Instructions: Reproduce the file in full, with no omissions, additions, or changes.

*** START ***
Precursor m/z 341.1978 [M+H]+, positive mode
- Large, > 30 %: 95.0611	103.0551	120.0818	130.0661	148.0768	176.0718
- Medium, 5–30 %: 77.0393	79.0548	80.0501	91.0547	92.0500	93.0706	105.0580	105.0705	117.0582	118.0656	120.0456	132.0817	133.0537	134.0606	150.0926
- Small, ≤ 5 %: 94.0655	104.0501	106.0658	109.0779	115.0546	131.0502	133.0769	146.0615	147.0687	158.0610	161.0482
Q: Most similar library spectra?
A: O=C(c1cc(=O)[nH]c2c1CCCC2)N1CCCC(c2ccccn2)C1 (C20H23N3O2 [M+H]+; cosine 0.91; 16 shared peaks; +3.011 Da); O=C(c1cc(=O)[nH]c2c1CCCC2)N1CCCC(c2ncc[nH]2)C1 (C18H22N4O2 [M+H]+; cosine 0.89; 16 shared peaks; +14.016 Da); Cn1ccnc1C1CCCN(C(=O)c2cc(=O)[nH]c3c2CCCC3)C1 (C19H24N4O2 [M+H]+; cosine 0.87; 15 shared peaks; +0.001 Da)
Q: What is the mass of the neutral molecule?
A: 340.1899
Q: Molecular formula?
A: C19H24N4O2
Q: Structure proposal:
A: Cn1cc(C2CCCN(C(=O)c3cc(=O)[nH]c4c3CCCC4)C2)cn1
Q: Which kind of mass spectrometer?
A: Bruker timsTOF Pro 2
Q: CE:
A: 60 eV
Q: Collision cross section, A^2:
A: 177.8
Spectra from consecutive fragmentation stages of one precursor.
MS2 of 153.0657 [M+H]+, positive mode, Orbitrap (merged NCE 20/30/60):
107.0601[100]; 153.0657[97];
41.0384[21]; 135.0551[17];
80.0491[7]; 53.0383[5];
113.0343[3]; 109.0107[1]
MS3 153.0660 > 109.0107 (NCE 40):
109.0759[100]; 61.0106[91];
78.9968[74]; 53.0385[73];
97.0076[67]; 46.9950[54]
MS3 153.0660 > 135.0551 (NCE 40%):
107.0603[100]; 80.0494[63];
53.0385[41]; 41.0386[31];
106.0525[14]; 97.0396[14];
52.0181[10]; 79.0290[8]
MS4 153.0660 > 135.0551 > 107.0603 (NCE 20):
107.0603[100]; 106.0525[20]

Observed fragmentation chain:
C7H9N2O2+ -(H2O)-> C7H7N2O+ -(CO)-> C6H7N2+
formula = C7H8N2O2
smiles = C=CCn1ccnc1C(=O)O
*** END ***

Precursor m/z 341.1978 [M+H]+, positive mode
- Large, > 30 %: 95.0611	103.0551	120.0818	130.0661	148.0768	176.0718
- Medium, 5–30 %: 77.0393	79.0548	80.0501	91.0547	92.0500	93.0706	105.0580	105.0705	117.0582	118.0656	120.0456	132.0817	133.0537	134.0606	150.0926
- Small, ≤ 5 %: 94.0655	104.0501	106.0658	109.0779	115.0546	131.0502	133.0769	146.0615	147.0687	158.0610	161.0482
Q: Most similar library spectra?
A: O=C(c1cc(=O)[nH]c2c1CCCC2)N1CCCC(c2ccccn2)C1 (C20H23N3O2 [M+H]+; cosine 0.91; 16 shared peaks; +3.011 Da); O=C(c1cc(=O)[nH]c2c1CCCC2)N1CCCC(c2ncc[nH]2)C1 (C18H22N4O2 [M+H]+; cosine 0.89; 16 shared peaks; +14.016 Da); Cn1ccnc1C1CCCN(C(=O)c2cc(=O)[nH]c3c2CCCC3)C1 (C19H24N4O2 [M+H]+; cosine 0.87; 15 shared peaks; +0.001 Da)
Q: What is the mass of the neutral molecule?
A: 340.1899
Q: Molecular formula?
A: C19H24N4O2
Q: Structure proposal:
A: Cn1cc(C2CCCN(C(=O)c3cc(=O)[nH]c4c3CCCC4)C2)cn1
Q: Which kind of mass spectrometer?
A: Bruker timsTOF Pro 2
Q: CE:
A: 60 eV
Q: Collision cross section, A^2:
A: 177.8
Spectra from consecutive fragmentation stages of one precursor.
MS2 of 153.0657 [M+H]+, positive mode, Orbitrap (merged NCE 20/30/60):
107.0601[100]; 153.0657[97];
41.0384[21]; 135.0551[17];
80.0491[7]; 53.0383[5];
113.0343[3]; 109.0107[1]
MS3 153.0660 > 109.0107 (NCE 40):
109.0759[100]; 61.0106[91];
78.9968[74]; 53.0385[73];
97.0076[67]; 46.9950[54]
MS3 153.0660 > 135.0551 (NCE 40%):
107.0603[100]; 80.0494[63];
53.0385[41]; 41.0386[31];
106.0525[14]; 97.0396[14];
52.0181[10]; 79.0290[8]
MS4 153.0660 > 135.0551 > 107.0603 (NCE 20):
107.0603[100]; 106.0525[20]

Observed fragmentation chain:
C7H9N2O2+ -(H2O)-> C7H7N2O+ -(CO)-> C6H7N2+
formula = C7H8N2O2
smiles = C=CCn1ccnc1C(=O)O